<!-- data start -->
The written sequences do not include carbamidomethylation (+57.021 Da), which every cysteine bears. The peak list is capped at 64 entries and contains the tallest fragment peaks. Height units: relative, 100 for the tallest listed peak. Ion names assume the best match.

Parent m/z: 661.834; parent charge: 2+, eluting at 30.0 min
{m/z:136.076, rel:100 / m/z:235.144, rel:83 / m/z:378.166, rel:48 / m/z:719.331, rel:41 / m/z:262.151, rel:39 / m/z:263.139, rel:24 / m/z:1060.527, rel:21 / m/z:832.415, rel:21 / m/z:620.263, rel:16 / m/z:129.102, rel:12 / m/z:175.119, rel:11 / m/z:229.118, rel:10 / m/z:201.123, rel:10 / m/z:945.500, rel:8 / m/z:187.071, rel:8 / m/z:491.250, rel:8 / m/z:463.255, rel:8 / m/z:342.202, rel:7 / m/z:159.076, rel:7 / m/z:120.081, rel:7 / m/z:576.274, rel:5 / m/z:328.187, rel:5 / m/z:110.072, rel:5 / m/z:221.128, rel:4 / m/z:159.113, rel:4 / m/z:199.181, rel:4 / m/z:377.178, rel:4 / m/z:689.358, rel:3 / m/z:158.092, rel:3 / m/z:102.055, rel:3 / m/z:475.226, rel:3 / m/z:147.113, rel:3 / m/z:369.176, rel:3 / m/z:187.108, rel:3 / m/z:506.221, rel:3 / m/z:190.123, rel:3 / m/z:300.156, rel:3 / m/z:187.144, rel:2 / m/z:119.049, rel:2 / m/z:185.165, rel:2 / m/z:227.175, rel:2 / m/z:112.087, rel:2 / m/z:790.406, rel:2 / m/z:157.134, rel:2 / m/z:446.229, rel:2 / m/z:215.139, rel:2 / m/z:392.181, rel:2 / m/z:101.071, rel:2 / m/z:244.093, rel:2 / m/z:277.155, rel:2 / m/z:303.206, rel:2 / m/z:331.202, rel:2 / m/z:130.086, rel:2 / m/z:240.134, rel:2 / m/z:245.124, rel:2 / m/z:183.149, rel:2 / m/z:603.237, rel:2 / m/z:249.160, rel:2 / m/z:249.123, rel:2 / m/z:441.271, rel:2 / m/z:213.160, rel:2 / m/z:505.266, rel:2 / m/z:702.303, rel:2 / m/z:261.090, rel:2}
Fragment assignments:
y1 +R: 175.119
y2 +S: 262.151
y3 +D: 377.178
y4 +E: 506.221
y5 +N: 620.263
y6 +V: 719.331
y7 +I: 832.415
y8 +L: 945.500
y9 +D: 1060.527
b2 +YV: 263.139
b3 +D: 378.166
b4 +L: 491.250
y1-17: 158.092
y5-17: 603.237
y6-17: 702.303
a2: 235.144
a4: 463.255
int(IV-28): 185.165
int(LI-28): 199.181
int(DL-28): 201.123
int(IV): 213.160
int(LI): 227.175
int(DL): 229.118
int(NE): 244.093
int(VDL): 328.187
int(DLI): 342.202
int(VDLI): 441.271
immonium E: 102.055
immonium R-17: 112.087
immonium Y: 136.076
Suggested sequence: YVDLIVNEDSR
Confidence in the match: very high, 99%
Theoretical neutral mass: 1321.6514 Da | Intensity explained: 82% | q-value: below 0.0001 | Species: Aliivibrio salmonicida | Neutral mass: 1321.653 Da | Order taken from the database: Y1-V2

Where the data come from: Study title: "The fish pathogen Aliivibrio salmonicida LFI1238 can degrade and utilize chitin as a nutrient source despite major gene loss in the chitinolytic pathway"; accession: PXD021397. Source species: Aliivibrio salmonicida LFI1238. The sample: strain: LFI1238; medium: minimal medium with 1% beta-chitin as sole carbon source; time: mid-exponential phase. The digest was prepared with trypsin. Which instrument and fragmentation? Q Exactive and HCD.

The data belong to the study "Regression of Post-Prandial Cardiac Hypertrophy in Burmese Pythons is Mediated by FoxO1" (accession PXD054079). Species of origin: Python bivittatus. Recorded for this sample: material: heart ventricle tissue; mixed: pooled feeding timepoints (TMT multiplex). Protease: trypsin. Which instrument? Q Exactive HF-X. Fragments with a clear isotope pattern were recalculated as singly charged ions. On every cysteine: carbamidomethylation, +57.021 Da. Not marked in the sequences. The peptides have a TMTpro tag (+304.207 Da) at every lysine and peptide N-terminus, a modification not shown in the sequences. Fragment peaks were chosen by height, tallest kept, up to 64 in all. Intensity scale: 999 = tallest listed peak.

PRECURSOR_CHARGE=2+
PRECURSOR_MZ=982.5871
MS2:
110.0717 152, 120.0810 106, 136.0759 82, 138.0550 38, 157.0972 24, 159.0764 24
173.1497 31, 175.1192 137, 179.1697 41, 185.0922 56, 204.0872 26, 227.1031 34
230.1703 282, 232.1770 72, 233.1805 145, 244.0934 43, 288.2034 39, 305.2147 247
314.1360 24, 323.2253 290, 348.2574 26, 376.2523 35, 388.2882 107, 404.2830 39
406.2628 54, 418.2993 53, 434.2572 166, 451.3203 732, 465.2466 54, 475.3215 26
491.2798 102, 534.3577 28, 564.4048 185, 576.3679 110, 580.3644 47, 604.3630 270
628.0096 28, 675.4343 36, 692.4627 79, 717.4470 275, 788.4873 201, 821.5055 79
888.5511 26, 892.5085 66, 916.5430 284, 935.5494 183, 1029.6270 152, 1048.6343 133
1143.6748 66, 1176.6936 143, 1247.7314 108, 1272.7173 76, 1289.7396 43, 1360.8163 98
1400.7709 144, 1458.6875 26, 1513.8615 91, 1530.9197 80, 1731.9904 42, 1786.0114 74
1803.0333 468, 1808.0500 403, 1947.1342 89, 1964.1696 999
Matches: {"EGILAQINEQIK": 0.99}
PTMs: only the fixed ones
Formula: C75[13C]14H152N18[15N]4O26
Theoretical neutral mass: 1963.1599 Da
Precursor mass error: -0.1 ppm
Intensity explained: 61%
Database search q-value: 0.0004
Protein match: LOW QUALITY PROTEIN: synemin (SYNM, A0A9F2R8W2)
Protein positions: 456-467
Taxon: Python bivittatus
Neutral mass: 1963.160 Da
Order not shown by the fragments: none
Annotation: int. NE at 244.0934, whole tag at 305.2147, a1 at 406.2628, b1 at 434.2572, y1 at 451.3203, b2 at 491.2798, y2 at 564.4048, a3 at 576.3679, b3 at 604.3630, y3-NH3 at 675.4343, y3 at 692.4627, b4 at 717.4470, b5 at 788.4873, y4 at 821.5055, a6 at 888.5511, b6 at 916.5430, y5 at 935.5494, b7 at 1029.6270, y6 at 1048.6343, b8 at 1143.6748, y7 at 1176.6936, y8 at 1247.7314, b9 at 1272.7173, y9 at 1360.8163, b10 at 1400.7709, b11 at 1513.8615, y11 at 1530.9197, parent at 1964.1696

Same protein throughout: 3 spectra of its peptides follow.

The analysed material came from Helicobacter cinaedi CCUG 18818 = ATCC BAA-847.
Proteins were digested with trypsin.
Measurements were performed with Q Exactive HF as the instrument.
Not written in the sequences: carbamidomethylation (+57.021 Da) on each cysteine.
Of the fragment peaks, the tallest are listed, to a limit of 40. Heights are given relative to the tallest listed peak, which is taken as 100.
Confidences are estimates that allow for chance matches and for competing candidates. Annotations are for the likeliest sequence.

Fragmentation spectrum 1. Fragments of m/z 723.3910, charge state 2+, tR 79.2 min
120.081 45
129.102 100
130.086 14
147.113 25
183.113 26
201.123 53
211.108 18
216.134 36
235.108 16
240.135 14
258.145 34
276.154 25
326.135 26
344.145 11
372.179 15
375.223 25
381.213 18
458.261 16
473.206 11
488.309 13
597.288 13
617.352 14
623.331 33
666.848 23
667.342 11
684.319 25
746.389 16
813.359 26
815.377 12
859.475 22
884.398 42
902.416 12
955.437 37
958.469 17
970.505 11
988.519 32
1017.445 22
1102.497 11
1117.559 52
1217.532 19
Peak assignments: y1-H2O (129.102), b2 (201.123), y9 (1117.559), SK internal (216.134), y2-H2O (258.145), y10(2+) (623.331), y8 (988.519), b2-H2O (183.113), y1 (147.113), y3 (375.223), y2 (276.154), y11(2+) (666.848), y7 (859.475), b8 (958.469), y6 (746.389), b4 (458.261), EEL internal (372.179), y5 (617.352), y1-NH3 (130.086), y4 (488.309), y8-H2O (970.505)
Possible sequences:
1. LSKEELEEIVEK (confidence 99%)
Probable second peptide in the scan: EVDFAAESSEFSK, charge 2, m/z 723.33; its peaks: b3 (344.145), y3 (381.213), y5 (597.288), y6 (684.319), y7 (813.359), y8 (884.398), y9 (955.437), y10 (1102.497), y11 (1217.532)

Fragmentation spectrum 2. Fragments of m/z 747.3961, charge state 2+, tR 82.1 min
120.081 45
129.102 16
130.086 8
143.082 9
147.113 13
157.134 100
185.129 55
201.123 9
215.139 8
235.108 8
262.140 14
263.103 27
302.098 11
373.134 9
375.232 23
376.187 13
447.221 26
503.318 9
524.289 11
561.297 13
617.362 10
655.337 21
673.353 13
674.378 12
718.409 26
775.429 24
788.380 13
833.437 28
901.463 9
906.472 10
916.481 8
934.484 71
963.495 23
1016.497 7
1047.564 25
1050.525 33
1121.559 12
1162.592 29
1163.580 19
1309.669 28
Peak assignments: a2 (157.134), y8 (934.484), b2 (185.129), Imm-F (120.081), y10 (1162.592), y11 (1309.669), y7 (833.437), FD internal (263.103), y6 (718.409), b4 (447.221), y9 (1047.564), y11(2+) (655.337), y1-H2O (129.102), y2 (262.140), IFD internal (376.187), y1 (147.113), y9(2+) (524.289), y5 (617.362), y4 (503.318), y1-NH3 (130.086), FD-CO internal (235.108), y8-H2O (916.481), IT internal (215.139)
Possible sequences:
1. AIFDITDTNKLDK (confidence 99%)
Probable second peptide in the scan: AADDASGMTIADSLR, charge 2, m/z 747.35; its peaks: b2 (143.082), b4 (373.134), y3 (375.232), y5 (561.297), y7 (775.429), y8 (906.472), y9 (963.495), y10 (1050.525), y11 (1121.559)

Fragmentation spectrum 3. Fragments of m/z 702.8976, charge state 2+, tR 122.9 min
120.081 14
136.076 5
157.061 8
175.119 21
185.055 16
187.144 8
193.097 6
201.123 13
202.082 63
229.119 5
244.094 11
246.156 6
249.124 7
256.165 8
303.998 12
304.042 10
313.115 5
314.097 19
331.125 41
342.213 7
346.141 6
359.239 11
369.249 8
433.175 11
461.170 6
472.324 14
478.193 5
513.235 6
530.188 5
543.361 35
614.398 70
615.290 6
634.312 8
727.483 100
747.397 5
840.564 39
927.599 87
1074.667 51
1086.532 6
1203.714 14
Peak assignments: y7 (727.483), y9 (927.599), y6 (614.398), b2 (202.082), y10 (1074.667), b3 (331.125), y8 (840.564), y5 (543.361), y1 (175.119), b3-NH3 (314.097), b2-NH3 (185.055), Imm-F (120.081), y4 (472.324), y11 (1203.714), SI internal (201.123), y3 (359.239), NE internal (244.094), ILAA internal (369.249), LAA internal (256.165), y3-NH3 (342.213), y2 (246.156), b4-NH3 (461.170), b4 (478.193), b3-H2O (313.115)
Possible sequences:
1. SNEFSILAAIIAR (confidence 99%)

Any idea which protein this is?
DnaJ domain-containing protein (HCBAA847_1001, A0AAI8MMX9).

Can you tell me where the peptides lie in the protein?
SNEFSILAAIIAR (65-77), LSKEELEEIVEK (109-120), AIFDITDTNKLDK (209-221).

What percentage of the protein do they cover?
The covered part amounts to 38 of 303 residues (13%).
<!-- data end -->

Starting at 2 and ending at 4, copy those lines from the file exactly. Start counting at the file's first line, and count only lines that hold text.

Parent m/z: 661.834; parent charge: 2+, eluting at 30.0 min
{m/z:136.076, rel:100 / m/z:235.144, rel:83 / m/z:378.166, rel:48 / m/z:719.331, rel:41 / m/z:262.151, rel:39 / m/z:263.139, rel:24 / m/z:1060.527, rel:21 / m/z:832.415, rel:21 / m/z:620.263, rel:16 / m/z:129.102, rel:12 / m/z:175.119, rel:11 / m/z:229.118, rel:10 / m/z:201.123, rel:10 / m/z:945.500, rel:8 / m/z:187.071, rel:8 / m/z:491.250, rel:8 / m/z:463.255, rel:8 / m/z:342.202, rel:7 / m/z:159.076, rel:7 / m/z:120.081, rel:7 / m/z:576.274, rel:5 / m/z:328.187, rel:5 / m/z:110.072, rel:5 / m/z:221.128, rel:4 / m/z:159.113, rel:4 / m/z:199.181, rel:4 / m/z:377.178, rel:4 / m/z:689.358, rel:3 / m/z:158.092, rel:3 / m/z:102.055, rel:3 / m/z:475.226, rel:3 / m/z:147.113, rel:3 / m/z:369.176, rel:3 / m/z:187.108, rel:3 / m/z:506.221, rel:3 / m/z:190.123, rel:3 / m/z:300.156, rel:3 / m/z:187.144, rel:2 / m/z:119.049, rel:2 / m/z:185.165, rel:2 / m/z:227.175, rel:2 / m/z:112.087, rel:2 / m/z:790.406, rel:2 / m/z:157.134, rel:2 / m/z:446.229, rel:2 / m/z:215.139, rel:2 / m/z:392.181, rel:2 / m/z:101.071, rel:2 / m/z:244.093, rel:2 / m/z:277.155, rel:2 / m/z:303.206, rel:2 / m/z:331.202, rel:2 / m/z:130.086, rel:2 / m/z:240.134, rel:2 / m/z:245.124, rel:2 / m/z:183.149, rel:2 / m/z:603.237, rel:2 / m/z:249.160, rel:2 / m/z:249.123, rel:2 / m/z:441.271, rel:2 / m/z:213.160, rel:2 / m/z:505.266, rel:2 / m/z:702.303, rel:2 / m/z:261.090, rel:2}
Fragment assignments: